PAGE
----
Mark has never been a happy as he is now. He seems to be well accepted, respected, and liked his community. He’s always busy. Seldom alone. Always has something going on or is invited here or there. He’s been Amish, now, almost nine years and looks to me like he’ll stay that way.
      As far as changing to Amish ways. He looks, talks, and lives Amish. He can jabber away in Pennsylvania Dutch and I can’t understand a word they’re saying. I tell him he should speak English when I am around. He says he does unless it’s something he doesn’t want me to know about. Hmmm. That’s comforting!
      Mark has two horses and several different kinds of buggies. That’s the one thing I’m not really comfortable with. I’m a 100% city boy. Riding in a buggy pulled by a big horse scares me. If he takes it in his head to run off all you’ve got to control him with are two little strings coming from his mouth. Doesn’t reassure me.
      Anyway, thought you’d like to hear from a Dad who’s son joined the Amish. Don’t ask me to many questions about the Amish because I don’t know the answers. You’d have to ask my son.
      You could probably write to him snail-mail. But, he’s definitely not on-line.
      Here’s his address:

      Mark Curtis
      9417 County Road 101
      Belle Center, OH 43310

      1. David


        Thats very interesting Don. Was or is your son married?

        1. Don Curtis

          My son is Amish

          Mark is single. He’s never been married.

      2. Joshua

        Don, thank you for posting this. I had a chance to visit Mark about a month ago at his farm. Very nice man. His lifestyle is an inspiration to me. I now no longer am using lights in my room, no fans or air conditioning, no alarm clock, no cell phone etc. I wear suspenders to work, and I attend a nearby Beachy Amish church. There are still some “luxuries” that are difficult for me to completely give up, such as the computer. Learning PA Dutch presents a challenge as well. I don’t know if I’ll ever seriously join the Amish, at the same time, I don’t really seem to fit into “mainstream” culture either. Uncatagorized Amish, perhaps? 🙂

        1. can't live w/o fans or a/c

          i do not know HOW Amish can be w/o fans or a/c down here in florida or anywhere for that matter. i have tried and house a/c died and thought it was the perfect time to try.. It was just too hat w/o no breezes.. I so admire them being able to do that esp with all the clothes they are required to wear!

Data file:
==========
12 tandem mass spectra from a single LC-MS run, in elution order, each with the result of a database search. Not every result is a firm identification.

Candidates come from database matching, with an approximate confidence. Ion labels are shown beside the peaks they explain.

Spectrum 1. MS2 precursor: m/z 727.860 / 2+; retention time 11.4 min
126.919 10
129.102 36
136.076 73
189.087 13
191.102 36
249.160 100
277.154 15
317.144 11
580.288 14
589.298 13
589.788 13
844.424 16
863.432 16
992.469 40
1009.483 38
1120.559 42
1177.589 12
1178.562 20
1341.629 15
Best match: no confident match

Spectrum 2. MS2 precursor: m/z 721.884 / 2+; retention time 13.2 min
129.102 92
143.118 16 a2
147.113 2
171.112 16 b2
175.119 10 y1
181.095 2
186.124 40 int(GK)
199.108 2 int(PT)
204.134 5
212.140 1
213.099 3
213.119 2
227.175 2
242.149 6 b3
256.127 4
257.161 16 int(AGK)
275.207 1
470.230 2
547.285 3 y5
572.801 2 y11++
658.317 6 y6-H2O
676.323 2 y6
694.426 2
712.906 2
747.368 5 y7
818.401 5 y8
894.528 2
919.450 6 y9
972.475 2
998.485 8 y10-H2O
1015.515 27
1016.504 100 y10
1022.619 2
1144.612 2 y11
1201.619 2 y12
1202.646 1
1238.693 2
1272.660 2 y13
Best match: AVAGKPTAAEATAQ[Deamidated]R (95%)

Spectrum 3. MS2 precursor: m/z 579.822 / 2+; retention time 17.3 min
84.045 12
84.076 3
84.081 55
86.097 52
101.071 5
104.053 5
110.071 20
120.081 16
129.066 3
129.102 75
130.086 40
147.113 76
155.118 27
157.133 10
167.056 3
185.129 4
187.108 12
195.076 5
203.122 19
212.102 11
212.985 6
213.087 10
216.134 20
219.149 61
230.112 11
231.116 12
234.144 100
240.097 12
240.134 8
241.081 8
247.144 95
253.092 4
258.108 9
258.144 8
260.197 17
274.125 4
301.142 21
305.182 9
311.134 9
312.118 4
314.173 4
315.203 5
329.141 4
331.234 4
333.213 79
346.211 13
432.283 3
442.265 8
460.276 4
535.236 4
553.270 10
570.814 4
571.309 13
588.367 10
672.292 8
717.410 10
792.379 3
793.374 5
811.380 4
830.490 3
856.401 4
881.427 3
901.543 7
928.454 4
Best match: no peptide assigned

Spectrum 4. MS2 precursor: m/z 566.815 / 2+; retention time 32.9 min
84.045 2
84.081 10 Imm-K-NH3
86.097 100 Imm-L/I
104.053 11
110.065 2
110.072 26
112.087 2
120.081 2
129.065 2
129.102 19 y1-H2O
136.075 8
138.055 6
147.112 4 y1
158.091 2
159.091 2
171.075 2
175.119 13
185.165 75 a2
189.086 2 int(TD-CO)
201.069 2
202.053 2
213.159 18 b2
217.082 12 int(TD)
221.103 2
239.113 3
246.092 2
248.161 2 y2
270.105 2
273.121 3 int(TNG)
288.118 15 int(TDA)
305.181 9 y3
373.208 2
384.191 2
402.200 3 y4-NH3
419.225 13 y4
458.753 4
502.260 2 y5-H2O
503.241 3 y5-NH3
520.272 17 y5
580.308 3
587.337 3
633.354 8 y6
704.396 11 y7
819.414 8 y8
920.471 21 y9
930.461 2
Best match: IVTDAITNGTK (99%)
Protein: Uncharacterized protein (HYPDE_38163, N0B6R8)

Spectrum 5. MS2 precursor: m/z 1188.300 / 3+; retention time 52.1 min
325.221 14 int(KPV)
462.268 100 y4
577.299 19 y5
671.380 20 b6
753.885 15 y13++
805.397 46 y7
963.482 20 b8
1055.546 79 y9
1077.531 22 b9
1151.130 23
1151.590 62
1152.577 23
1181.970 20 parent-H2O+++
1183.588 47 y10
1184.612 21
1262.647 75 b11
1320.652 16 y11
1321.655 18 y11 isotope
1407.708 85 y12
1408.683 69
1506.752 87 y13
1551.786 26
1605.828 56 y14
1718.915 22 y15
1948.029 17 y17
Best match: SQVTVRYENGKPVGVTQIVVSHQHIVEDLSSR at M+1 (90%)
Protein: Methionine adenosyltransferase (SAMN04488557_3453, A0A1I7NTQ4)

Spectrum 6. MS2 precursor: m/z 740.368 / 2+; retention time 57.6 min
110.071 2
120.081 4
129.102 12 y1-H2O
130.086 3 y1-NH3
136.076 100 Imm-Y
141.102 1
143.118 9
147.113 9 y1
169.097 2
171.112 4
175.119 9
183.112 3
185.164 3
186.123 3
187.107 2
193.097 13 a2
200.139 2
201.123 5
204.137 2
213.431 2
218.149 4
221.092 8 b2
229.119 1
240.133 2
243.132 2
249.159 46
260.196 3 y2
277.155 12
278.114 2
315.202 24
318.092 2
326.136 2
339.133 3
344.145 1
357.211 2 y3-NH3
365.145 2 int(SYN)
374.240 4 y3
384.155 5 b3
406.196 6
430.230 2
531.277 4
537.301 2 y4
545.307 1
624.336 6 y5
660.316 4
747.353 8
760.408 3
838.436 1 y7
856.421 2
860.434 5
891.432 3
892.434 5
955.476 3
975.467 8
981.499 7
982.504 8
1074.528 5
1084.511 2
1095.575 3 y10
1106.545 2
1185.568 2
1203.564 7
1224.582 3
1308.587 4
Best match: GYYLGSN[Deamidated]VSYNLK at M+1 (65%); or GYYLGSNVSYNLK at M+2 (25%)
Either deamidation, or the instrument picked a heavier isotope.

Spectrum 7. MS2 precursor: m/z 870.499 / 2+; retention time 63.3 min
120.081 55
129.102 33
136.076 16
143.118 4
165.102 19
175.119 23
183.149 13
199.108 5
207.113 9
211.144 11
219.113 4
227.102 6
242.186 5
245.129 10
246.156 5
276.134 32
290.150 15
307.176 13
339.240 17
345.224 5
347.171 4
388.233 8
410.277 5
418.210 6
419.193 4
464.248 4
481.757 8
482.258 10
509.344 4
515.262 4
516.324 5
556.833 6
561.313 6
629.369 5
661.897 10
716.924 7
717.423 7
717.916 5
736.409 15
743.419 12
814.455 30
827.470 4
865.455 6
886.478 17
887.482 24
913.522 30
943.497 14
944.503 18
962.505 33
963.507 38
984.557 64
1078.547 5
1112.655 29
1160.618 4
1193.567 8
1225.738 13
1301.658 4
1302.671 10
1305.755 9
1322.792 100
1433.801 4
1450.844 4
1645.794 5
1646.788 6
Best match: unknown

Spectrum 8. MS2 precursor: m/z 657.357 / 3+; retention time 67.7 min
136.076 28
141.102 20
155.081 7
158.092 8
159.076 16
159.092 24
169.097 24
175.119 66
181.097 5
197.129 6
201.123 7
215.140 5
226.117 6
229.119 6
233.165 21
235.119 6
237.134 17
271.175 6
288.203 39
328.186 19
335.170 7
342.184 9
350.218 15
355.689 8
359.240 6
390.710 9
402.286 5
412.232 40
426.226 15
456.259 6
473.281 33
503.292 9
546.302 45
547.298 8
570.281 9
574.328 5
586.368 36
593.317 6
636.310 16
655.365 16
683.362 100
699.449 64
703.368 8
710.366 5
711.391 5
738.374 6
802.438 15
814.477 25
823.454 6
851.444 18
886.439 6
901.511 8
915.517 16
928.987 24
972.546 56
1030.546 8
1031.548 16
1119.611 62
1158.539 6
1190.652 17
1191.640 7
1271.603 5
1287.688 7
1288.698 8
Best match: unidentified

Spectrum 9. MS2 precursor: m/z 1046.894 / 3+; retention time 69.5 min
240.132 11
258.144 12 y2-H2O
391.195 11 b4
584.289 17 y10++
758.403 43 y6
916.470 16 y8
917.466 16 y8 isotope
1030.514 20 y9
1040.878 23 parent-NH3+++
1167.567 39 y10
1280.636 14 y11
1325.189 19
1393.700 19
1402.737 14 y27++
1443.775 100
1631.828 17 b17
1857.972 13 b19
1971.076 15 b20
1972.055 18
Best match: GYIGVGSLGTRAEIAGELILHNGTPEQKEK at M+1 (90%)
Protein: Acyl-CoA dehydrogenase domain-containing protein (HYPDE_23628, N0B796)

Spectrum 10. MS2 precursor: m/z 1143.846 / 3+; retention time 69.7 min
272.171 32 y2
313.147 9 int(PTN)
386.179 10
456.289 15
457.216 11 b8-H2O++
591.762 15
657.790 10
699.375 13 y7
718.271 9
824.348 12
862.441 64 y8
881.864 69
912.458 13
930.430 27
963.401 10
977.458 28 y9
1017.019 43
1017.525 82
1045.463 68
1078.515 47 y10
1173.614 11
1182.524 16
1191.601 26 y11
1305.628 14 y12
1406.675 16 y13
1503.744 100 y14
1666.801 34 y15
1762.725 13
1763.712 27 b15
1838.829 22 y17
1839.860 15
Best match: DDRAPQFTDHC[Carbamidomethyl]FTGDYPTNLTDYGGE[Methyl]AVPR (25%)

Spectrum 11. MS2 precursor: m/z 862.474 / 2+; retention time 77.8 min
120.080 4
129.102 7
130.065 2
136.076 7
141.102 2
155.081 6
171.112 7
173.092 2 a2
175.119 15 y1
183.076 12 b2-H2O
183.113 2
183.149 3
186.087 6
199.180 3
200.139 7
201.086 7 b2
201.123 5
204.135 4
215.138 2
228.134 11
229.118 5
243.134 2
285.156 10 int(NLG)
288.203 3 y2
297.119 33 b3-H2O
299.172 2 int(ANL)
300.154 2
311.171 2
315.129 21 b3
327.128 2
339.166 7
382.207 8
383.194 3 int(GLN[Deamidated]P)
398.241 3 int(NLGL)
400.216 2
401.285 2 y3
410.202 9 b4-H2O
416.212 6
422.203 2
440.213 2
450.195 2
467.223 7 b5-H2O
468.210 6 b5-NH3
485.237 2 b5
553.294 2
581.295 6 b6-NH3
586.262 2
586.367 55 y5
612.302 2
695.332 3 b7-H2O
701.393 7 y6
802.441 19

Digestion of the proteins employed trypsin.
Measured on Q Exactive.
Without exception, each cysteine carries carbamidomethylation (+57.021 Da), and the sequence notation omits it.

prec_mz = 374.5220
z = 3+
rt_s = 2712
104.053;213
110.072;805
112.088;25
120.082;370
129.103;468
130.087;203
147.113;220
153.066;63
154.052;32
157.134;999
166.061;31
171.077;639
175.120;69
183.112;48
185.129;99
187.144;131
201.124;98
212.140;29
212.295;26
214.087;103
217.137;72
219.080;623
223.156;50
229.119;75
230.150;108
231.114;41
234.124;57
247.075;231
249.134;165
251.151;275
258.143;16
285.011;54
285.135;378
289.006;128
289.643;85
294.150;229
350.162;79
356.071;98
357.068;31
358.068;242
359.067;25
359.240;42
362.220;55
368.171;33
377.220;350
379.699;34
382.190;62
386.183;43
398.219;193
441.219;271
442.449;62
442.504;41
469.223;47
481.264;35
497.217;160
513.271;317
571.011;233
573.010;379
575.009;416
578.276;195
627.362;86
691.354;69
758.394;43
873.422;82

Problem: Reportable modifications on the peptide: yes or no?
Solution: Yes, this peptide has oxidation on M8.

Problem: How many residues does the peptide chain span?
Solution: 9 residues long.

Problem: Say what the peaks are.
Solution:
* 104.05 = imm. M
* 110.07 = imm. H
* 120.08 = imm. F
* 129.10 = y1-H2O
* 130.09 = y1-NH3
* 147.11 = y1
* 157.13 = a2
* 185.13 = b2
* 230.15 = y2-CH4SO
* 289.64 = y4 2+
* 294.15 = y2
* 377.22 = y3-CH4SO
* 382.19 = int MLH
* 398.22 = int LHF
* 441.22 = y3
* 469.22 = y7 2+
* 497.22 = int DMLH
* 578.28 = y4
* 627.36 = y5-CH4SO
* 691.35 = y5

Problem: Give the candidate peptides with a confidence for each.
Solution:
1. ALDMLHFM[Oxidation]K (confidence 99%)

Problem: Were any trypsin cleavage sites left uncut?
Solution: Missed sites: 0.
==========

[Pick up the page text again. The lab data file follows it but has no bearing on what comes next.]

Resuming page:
1. Lance

            Living without a/c or fans

            It is extremely hard for me to go from a cool climate to a hot climate suddenly, but I deal with it much better if it happens slowly over the summer, you acclimatize or get used to it. Also, if you do not have any fans or a/c, it is much easier to handle then going back and forth between having and not having them. While I was Amish, I worked on the threshing ring. It was hard work, that had to be done, even if it was hot. One hot day, a neighbor stopped by while we were threshing, completely astounded that we were working so hard. We knew it was hot, but had no clue it was 106 and was 104 the day before! We kept on working, no one over did it. We drank LOTS of water. I slept very well those nights as I was too tired to do otherwise! During this same summer, I went to the grocery store and it was so cold in there, I was chattering my teeth by the time left. Outside in the 90s was so much better.

            The design and placement of a house has a bearing on how hot or cool it feels. Shade trees are important to keeping the house cool. Also, most Amish houses are 2 stories and the second story is often hotter then the first. By opening all of the windows both upstairs and downstairs and the door to the staircase, the heat pulls cooler air in the 1st floor windows and out the 2nd floor. Each property has a predominate wind direction, the 1st floor bedroom is placed to take advantage of this wind to blow cooler air into the house at night. Some houses have big enough basements to allow beds to moved there to use the cooler air at night.

            One more thing, since you cannot change the weather and things have to be done, you suck up, bear down and work! And you sweat. You can work too hard, so you pace yourself and drink lots of water. Also, you do your hardest work in the morning, if you can.

        2. Sandi B


          Hello, are you from the OH area like Mark? I live in NC and have also been visiting with a Beachy-Mennonite church near my home. I try to live without as many modern things as well. I dress like the other ladies at my church with the cape dress and round eastern kapp with no strings. I would enjoy hearing more about your experiences. I don’t come from an Amish/Mennonite background so it would be great to hear from someone else in a simmilar situation as myself. Thanks.

      3. Almost time for me to join.

        Could anyone tell me about the Amish that live near Charlotte Michigan? They appear as pretty small but does anyone know how many districts they consist of? Are they of the same type as the Amish of Elkhart and Lagrange counties of northern Indiana, and do they have association with them? Is there only type of occupation farming or is there anything else? What is the name of there bishop.